A grand mystery that effectively introduces its series character.




The first installment of Greyson’s (And Then She Was Gone, 2016, etc.) Detective Jack Stratton series features its protagonist in his pre-detective days, as a cop searching for his missing foster sister.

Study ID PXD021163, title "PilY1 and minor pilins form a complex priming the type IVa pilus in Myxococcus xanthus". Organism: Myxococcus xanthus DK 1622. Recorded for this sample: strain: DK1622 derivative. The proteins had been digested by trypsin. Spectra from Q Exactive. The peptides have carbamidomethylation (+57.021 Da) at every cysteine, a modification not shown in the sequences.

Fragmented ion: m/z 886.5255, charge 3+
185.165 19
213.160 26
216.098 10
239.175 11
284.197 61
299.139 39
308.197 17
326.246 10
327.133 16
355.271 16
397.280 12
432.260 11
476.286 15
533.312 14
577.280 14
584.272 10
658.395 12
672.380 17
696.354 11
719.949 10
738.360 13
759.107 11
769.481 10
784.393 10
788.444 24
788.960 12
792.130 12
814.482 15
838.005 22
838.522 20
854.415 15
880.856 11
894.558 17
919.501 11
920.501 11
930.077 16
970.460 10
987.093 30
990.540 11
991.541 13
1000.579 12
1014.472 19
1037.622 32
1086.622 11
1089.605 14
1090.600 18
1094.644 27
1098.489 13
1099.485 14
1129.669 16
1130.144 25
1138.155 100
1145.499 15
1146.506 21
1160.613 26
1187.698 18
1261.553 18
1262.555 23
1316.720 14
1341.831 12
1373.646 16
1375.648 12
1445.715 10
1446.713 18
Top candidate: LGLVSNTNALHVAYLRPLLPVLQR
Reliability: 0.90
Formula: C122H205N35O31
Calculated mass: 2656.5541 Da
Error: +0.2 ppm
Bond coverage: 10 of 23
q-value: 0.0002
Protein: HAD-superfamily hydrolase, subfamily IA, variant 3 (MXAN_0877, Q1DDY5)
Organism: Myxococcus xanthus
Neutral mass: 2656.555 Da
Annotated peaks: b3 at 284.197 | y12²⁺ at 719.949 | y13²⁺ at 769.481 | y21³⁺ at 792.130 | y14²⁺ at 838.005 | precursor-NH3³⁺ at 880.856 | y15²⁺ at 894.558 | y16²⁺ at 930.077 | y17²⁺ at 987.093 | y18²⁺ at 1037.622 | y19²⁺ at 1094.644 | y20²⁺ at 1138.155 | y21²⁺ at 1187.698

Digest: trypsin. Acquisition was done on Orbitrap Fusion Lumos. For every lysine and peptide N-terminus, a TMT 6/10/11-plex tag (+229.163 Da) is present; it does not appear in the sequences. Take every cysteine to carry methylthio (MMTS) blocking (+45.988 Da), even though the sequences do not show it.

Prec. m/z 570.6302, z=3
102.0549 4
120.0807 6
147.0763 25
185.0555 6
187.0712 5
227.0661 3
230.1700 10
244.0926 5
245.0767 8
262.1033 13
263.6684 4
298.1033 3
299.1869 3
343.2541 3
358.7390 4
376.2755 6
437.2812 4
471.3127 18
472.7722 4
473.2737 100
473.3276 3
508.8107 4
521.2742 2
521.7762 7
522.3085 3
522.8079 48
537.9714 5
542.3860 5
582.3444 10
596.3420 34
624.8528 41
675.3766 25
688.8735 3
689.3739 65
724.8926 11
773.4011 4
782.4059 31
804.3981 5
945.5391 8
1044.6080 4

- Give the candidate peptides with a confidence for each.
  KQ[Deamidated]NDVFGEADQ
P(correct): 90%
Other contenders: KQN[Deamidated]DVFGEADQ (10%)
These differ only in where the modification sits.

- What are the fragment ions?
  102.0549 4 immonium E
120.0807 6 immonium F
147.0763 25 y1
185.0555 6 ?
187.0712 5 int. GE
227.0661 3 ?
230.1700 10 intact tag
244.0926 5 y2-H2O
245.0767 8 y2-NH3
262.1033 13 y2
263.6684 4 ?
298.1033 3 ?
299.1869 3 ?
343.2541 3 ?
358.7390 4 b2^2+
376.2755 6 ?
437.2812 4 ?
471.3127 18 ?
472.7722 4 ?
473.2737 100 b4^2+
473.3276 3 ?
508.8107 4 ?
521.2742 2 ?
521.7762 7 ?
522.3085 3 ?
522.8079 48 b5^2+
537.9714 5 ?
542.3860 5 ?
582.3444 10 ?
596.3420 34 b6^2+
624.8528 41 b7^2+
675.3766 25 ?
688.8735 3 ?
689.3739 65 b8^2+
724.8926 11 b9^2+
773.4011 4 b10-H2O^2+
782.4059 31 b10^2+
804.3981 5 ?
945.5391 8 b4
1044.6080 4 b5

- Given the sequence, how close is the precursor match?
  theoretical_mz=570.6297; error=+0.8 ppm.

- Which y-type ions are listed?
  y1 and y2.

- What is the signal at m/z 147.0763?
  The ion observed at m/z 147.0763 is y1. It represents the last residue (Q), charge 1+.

Officer Jack Stratton of the Fairfield Police hardly bats an eye when he comes home to find his on-again, off-again girlfriend Gina angrily leaving his apartment, as it’s a relatively common occurrence. But he’s definitely surprised to see another young woman there who seems very familiar. She goes by the nickname “Replacement”—Jack doesn’t immediately recall her real name—and she’d lived with his foster family well after he’d moved out. He hasn’t seen that family in years, as he blames himself for his foster brother Chandler’s death when they were both serving in Iraq. But Replacement has sought out Jack at the behest of their foster mom, whom they call Aunt Haddie; she wants Jack’s help in finding Michelle, Chandler’s biological sister, who inexplicably vanished a couple of weeks before. Police haven’t taken Michelle’s disappearance seriously, as it seems as if Michelle simply transferred to another college without telling her family. Jack and Replacement look into it, speaking to Michelle’s roommate and her colleagues at the psychology center, where she works part-time as a condition of her scholarship. But when they locate Michelle’s damaged car in an auto yard, things start to get suspicious. The investigation soon leads into dangerous territory as Jack and Replacement link Michelle’s disappearance to other missing people and a few dubious individuals, including drug dealers. The two sleuths are undoubtedly putting someone on edge, as both ultimately become targets. Although he’s still just a uniform cop, Jack displays the traits of a seasoned detective; for example, the sheriff had previously booted him to 90 days of late-night traffic detail for sticking his nose in someone else’s case. Jack’s investigation unfolds organically as he goes to wherever the latest piece of evidence takes him (such as a witness who saw kids around Michelle’s car). His interrogations range from breezy conversations with people he knows to occasional threats toward strangers. Greyson’s depictions of the interactions between Jack and Replacement are also worthwhile; although her myriad complaints are often trivial, they’re generally amusing, as when she shows her obvious distaste for Jack’s ringtone. There are also some quite profound moments, as when Replacement expresses anger at Jack for abandoning his family, while Jack still feels the effects of his birth mother leaving him when he was only 7. Replacement also proves to be much more than a sidekick; indeed, her hacking skills are such a benefit that it’s conceivable that she could have worked the case alone. The mostly straightforward prose is at its best when its tone is tongue-in-cheek, as when Jack’s Chevy Impala is described as having “way too many miles on it. Jack and the car were twins in that regard, but the Impala seemed to be running better than him right now.”